“Would you tell me, please, which way I ought to go from here?”
“That depends a good deal on where you want to get to,” said the Cat.
“I don’t much care where—,“ said Alice.
“Then it doesn’t matter which way you go,” said the Cat
“—so long as I get SOMEWHERE,” Alice added as an explanation.
“Oh, you’re sure to do that,” said the Cat, “if only you walk long enough”.
                                                                                                                                                                                     -- Alice in Wonderland

And that is what happens to organizations that don’t have a good strategy – a long walk to nowhere.

A good, sound strategy is vital to an organization’s health, existence, growth and sustainability. Yet, even many senior leaders in corporations are often confused and frustrated in attempting to develop a good business strategy. The constant struggle is distinguishing between strategy, mission, vision, tactics, goals and values.

The American Heritage Dictionary defines strategy as “a plan of action intended to accomplish a specific goal”. But one definition that sticks out in my mind as simple, applicable and practical, is the one described by Michael Watkins, published in the Harvard Business Review Blog Network in 2007 (just goes to show how some things have more longevity than others):  “A business strategy”, he said, “is a set of guiding principles that, when communicated and adopted in the organization, generates a desired pattern of decision making. A strategy is therefore about how people throughout the organization should make decisions and allocate resources in order accomplish key objectives”.

So strategy is about the how, not the why, what, when or why. And in order to fully understand the how, it is important to get a good grasp of the goal of every business.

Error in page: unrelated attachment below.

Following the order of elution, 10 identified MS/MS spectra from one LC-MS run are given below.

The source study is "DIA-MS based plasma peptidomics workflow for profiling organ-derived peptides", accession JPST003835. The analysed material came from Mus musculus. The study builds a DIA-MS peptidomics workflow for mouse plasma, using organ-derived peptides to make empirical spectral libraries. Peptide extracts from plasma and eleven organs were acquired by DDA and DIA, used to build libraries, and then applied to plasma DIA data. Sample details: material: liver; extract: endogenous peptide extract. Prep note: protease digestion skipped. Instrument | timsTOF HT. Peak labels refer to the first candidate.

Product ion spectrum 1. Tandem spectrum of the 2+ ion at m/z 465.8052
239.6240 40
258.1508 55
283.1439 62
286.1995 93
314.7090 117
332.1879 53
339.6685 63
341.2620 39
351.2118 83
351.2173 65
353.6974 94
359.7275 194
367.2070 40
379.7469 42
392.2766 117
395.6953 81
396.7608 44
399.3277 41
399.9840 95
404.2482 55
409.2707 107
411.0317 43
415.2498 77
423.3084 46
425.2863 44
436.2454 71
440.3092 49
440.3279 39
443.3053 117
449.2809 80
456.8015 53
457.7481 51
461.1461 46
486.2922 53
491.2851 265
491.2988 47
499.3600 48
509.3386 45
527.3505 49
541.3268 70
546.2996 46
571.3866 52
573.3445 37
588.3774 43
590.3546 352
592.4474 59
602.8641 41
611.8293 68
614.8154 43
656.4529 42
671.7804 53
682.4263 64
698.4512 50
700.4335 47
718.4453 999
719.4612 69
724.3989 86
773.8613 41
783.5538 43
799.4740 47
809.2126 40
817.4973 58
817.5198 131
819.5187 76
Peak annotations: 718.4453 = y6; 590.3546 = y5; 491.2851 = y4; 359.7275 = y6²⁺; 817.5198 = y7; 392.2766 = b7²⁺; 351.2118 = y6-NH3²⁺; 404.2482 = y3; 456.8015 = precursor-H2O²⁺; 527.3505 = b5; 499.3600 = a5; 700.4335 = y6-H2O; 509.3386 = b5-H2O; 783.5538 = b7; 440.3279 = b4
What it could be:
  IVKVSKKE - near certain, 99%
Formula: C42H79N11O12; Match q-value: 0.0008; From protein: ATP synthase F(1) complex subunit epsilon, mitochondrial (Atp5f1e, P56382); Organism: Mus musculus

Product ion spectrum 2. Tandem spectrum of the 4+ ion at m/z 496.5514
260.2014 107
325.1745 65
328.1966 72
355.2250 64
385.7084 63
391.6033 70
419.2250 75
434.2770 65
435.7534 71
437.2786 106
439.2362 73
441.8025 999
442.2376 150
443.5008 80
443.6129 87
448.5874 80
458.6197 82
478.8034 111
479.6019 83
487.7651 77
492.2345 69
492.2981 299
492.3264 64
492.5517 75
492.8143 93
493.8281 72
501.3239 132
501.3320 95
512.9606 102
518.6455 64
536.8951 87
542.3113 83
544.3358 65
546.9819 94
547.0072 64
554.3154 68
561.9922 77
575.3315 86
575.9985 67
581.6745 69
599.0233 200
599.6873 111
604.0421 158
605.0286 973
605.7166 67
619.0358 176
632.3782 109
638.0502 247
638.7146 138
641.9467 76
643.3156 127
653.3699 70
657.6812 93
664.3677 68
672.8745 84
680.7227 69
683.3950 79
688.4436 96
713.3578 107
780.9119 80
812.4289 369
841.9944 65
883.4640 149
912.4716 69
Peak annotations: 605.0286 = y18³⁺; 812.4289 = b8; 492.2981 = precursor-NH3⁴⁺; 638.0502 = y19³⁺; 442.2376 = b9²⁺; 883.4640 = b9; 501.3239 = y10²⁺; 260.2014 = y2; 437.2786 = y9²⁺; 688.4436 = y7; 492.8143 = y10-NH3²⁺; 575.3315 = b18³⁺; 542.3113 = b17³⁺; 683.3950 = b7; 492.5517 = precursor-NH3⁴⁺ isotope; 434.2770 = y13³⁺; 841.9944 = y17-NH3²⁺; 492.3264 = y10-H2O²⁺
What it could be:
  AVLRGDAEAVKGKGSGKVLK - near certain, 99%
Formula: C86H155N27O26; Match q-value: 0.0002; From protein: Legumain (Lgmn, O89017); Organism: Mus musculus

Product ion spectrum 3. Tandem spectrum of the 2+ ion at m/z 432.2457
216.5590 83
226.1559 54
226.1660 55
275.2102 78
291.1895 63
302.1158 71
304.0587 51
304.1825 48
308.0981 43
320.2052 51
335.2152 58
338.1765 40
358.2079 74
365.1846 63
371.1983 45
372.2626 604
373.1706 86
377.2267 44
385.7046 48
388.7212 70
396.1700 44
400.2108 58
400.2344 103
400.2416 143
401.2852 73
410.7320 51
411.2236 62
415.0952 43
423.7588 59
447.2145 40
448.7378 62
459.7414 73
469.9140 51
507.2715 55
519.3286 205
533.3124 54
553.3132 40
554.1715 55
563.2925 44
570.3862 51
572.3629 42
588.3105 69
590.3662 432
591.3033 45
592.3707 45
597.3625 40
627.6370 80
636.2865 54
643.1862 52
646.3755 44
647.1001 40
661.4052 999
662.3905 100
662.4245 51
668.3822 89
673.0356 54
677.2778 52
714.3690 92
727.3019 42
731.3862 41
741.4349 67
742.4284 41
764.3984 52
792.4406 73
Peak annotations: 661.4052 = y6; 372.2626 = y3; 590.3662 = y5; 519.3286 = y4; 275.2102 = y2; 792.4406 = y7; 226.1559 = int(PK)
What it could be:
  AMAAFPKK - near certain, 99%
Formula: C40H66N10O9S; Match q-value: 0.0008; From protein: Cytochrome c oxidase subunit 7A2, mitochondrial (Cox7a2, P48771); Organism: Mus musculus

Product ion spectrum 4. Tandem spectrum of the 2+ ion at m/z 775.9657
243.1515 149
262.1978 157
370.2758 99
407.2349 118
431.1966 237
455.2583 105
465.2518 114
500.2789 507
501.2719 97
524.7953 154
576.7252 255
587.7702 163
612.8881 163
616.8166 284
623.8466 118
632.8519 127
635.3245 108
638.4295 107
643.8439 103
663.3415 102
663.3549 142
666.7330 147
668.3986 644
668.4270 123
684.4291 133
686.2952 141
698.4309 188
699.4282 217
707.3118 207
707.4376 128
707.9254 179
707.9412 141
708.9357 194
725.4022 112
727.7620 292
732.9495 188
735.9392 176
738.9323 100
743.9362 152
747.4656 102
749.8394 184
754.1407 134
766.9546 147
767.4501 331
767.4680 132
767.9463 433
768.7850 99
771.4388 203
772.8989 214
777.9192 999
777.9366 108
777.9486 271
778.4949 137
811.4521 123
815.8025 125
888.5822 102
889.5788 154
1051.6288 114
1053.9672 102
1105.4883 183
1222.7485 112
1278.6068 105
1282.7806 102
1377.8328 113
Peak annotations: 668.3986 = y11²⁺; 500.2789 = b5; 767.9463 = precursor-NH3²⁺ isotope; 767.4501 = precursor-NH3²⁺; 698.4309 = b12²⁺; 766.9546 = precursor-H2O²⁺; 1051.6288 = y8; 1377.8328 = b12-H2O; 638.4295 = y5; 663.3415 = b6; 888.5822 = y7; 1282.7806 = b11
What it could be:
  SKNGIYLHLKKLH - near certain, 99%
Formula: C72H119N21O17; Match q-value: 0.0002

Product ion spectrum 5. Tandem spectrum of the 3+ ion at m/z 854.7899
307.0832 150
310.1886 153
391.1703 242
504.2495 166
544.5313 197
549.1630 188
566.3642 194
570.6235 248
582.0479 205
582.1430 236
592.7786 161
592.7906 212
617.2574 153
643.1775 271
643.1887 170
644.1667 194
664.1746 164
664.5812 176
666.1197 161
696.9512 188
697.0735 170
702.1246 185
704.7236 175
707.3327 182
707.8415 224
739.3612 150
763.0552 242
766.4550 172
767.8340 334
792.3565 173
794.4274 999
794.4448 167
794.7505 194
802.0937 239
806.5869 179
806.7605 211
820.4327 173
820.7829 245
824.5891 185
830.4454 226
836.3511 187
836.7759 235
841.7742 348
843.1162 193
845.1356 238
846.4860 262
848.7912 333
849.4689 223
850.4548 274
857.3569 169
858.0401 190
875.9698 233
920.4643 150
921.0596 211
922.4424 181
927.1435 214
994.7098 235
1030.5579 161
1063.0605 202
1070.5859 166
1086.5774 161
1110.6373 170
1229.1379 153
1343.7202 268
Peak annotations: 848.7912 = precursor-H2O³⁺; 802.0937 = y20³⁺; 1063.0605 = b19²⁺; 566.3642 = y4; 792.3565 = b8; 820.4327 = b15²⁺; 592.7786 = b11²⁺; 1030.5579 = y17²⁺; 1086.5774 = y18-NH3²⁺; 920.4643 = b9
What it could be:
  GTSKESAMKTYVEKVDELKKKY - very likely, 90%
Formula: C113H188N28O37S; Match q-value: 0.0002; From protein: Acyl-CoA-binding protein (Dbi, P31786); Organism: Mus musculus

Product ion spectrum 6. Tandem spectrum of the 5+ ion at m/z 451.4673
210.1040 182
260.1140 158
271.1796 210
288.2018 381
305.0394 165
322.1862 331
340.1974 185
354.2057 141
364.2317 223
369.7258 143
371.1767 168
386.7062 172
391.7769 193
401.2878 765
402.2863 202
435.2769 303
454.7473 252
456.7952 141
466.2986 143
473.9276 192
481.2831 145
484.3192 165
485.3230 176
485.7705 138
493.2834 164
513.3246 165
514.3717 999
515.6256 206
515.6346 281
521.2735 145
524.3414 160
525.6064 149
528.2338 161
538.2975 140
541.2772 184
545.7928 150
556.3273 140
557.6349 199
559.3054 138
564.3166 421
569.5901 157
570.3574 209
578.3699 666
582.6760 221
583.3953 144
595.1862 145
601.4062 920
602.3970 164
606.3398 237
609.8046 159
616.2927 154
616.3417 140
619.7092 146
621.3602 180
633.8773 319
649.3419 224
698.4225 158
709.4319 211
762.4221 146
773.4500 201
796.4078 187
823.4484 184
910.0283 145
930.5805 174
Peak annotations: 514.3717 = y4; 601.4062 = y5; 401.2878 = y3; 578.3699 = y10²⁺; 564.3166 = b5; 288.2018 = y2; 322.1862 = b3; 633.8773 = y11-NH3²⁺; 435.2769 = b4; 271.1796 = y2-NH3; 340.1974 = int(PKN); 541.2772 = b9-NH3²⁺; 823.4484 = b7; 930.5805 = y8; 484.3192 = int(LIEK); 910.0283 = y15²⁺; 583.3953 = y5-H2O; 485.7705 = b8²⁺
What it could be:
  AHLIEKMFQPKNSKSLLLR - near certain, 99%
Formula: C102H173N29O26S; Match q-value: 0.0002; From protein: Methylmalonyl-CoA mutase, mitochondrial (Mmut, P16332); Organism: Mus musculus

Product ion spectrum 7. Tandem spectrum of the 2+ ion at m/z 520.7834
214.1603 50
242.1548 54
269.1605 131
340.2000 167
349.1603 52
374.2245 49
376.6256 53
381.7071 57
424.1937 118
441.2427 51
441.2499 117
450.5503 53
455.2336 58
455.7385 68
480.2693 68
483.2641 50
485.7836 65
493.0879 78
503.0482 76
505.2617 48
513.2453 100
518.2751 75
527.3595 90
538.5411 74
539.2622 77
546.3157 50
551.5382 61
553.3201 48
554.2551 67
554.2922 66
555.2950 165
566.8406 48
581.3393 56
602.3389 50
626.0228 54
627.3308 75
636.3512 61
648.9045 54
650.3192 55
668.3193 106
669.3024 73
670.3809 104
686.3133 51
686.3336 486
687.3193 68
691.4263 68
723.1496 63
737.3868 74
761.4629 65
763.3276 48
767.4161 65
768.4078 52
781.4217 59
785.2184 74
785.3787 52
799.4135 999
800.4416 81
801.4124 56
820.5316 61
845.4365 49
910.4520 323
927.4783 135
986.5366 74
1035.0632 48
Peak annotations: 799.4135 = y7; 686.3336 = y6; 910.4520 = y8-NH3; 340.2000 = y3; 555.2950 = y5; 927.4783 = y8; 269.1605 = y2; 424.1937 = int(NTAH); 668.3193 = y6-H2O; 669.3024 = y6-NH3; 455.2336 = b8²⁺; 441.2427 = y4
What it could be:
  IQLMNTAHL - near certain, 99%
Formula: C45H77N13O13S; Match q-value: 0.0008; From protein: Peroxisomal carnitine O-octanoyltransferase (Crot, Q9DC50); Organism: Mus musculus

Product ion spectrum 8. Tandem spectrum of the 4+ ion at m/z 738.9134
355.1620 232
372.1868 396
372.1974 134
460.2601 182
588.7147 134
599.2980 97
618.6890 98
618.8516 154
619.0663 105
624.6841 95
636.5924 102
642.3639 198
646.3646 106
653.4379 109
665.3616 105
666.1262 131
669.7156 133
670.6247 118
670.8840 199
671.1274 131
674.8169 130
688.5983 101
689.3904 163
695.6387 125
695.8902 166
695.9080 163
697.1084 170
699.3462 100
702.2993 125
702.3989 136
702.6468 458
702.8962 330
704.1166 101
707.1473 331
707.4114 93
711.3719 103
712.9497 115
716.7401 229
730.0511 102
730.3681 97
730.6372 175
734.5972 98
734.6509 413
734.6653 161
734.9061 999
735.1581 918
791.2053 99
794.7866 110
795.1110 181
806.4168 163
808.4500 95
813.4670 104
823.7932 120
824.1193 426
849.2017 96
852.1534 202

The goal of every business is to create and increase shareholder value by growing profit or operating company income. There are generally three common methods for growing operating company income: 1) through acquisitions; 2) developing and launching new products and 3) reducing costs. While short-term profit is possible through strategic acquisitions and cost reductions (developing technical solutions that reduce costs of core products or re-engineering), a long-term, sustainable profit growth is clearly driven by revenue opportunities with new products. If a company puts too much focus on driving costs down rather than risking new product launch, it will become stagnant. And if it does not define its path for product development, it will under-perform over the long haul.

So if one agrees that developing new products to create new revenue streams is an important long-term driver of earnings growth, it is imperative to have a robust product strategy,  as a subset of the overall business strategy that provides a clear roadmap, helps prioritize initiatives and drives decision-making,.

It is true that currently there are no unifying new product strategy “types”, and there is much debate about the relative strengths and weaknesses of each type. Some emphasize differentiation and market focus, others value being first to market, product leadership, and customer connection and still others prefer discovering a niche space and defending that space with high quality, better service and lower prices. But one thing is certain: according to the PDMA Comparative Assessment Performance, the best companies (those who had 7-10 times better profit result compared to the rest of the companies) drive new product development from strategy.